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Most kids dreaded essays in high school, but perhaps they just weren't inspired by good ones. I can't image a kid falling asleep while reading about kids dying from cancer at MD Anderson or from the following quote "Fuck filial piety. Fuck grade grubbing. Fuck Ivy League mania. Fuck deference to authority. Fuck humility and hard work. Fuck harmonious relations. Fuck sacrificing for the future. Fuck earnest, striving, middle-class servility." I bet that last one broke a few rules set out by the English teacher, who I doubt could even get nominated for one of the Best American Essays of the year.
The essay is an amazing format to express a thought in just as many words as required, no more. I enjoyed being able to go on a journey through many different realms of life - from exploring grief over the suicide of a friend to exploring menopause. Below are a few that really stood out for me:
There was an essay about an old couple, and it begins with the wife yelling at the husband to get out of the house because she doesn't know him. Of course, you realize quite soon that she has dementia. But what also strikes the reader is that the husband is beyond patient. He repeats, for the 100th time, that he is her husband and that they have been married for more than 50 years. It's short, powerful, and gut-wrenchingly simple. Even reading the wife asking the same questions made me lose my patience. He often has to repeat to her how many children they have together, and has to hide the phone book because other people (family included) were tired of getting her calls in the middle of the night. There are moments when the wife becomes really sad and lonely and you can't help but feel for her. I had to find out if this was a true story, and it is, about a professor in Calgary and his wife with dementia.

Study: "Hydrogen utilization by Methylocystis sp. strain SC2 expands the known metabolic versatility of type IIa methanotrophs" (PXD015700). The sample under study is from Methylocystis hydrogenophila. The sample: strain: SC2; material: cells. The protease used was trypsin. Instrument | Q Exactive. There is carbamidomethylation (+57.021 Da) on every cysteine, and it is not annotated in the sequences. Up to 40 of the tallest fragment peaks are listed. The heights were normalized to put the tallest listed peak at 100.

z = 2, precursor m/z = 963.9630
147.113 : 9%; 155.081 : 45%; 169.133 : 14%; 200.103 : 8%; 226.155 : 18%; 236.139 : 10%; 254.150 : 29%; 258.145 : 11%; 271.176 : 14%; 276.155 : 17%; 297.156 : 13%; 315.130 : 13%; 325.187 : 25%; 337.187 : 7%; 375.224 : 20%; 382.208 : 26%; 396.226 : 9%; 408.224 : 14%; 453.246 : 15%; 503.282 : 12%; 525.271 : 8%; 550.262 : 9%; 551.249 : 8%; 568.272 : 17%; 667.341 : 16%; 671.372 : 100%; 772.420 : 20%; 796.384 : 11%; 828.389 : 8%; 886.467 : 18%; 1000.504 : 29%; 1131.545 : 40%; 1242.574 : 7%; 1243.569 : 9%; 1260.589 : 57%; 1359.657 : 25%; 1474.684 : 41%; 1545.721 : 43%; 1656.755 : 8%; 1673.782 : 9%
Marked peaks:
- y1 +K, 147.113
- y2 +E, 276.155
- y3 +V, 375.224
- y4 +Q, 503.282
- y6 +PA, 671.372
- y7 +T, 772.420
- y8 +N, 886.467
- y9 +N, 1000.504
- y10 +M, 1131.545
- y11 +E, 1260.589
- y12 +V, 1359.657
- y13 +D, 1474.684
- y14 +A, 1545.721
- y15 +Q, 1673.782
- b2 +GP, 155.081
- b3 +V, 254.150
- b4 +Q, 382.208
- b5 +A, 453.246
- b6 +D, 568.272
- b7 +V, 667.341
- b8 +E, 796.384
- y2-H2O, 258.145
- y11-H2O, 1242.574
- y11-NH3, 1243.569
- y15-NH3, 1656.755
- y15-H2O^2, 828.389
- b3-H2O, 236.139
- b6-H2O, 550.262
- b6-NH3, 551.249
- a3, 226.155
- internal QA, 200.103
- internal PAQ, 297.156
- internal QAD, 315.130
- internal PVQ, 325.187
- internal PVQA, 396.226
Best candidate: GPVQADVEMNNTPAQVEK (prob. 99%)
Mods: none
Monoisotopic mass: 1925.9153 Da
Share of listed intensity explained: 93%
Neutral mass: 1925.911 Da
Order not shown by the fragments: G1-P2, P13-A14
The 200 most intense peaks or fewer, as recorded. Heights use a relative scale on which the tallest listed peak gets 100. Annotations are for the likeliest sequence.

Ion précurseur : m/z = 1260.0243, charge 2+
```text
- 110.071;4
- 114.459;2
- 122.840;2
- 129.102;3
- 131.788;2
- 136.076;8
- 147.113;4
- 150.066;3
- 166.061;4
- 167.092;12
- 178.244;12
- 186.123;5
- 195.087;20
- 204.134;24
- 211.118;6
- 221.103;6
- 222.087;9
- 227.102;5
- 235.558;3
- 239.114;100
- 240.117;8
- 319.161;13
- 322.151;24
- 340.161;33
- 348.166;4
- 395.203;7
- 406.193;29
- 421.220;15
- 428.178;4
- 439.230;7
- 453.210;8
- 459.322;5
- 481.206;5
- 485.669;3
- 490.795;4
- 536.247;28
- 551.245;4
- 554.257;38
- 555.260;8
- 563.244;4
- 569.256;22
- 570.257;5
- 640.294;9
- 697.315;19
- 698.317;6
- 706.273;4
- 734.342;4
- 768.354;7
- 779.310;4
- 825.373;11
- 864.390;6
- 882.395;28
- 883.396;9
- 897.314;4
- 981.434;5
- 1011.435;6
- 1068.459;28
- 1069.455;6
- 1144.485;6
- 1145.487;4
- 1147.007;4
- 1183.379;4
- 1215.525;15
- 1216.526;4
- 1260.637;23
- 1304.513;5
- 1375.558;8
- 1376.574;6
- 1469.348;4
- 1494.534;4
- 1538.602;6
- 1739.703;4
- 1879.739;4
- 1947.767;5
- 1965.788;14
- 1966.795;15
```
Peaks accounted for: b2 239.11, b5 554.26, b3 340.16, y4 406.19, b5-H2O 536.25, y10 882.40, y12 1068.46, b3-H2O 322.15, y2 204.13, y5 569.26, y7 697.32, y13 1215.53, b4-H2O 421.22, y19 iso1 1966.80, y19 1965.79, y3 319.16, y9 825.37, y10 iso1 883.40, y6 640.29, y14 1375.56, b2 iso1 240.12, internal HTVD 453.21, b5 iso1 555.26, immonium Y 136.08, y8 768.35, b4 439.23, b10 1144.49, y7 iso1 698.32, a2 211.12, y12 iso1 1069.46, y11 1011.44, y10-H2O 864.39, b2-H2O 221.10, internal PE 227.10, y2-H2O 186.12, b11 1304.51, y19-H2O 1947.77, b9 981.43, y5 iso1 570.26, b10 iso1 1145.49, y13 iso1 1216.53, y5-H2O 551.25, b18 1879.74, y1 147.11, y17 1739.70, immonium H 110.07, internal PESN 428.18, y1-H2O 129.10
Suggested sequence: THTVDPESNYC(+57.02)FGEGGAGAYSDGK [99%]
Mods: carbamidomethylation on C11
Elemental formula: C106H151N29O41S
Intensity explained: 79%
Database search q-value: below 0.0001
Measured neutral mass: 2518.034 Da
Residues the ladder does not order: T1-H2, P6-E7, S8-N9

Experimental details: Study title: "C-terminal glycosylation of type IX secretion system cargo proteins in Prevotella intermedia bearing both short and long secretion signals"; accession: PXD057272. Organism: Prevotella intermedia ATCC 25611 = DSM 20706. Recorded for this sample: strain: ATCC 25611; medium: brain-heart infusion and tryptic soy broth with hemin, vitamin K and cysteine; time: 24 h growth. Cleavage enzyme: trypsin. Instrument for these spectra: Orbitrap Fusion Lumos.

Another is the MD Anderson one I talked about earlier. This was written by a teacher who taught kids at MD Anderson, with the gripping opening line of "The children I write with die, no matter how much I love them, no matter how creative they are, no matter how many poems they have written, or how much they want to live." The author talks about being afraid to love the kids because they may not be there the next class. She regularly sees many kids face death or face the death of their friends, and, despite the seeming futility of it all, it's the most important job she's ever had. It's a very gripping account - less of the impact an educator can have than it is about the impact the kids had on the educator.
An essay that stuck out was one written by a doctor who said that if he ever gets diagnosed with a terminal illness, he wishes to just live out the remainder of his life as opposed to face treatment. He says that's how most doctors would prefer to die, because they are the ones that see the toll that some treatments can take on a person. The author writes about his cousin who knew he was going to die soon, and simply did something he wanted to do every single day until one day he just passed away. That's basically the point of the essay. Live.
If you are looking for a good read across a spectrum of topics, give this collection a shot!